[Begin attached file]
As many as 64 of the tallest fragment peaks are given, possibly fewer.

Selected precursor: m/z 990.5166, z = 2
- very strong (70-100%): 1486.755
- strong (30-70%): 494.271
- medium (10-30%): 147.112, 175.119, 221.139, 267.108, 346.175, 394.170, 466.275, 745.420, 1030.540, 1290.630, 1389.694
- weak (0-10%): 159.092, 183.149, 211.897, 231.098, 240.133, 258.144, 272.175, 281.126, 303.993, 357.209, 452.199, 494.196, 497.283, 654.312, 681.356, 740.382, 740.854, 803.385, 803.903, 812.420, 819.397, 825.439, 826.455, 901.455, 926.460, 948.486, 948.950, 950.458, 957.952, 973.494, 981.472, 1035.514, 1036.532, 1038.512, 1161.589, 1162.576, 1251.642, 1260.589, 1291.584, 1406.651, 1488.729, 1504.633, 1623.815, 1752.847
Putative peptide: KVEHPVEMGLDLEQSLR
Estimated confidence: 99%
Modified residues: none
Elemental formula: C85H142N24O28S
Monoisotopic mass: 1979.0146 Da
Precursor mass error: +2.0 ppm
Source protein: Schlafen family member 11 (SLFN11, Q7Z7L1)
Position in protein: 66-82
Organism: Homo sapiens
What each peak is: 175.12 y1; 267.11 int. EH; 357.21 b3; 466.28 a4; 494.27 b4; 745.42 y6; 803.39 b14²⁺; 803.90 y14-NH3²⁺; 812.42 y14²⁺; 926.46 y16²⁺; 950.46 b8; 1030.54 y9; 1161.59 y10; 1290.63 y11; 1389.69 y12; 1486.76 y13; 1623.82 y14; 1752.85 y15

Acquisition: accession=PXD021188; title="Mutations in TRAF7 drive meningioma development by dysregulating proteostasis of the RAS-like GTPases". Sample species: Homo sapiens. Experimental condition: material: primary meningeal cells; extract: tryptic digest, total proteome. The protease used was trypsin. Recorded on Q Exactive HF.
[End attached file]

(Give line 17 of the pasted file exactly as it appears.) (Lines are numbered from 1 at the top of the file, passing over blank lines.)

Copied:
Acquisition: accession=PXD021188; title="Mutations in TRAF7 drive meningioma development by dysregulating proteostasis of the RAS-like GTPases". Sample species: Homo sapiens. Experimental condition: material: primary meningeal cells; extract: tryptic digest, total proteome. The protease used was trypsin. Recorded on Q Exactive HF.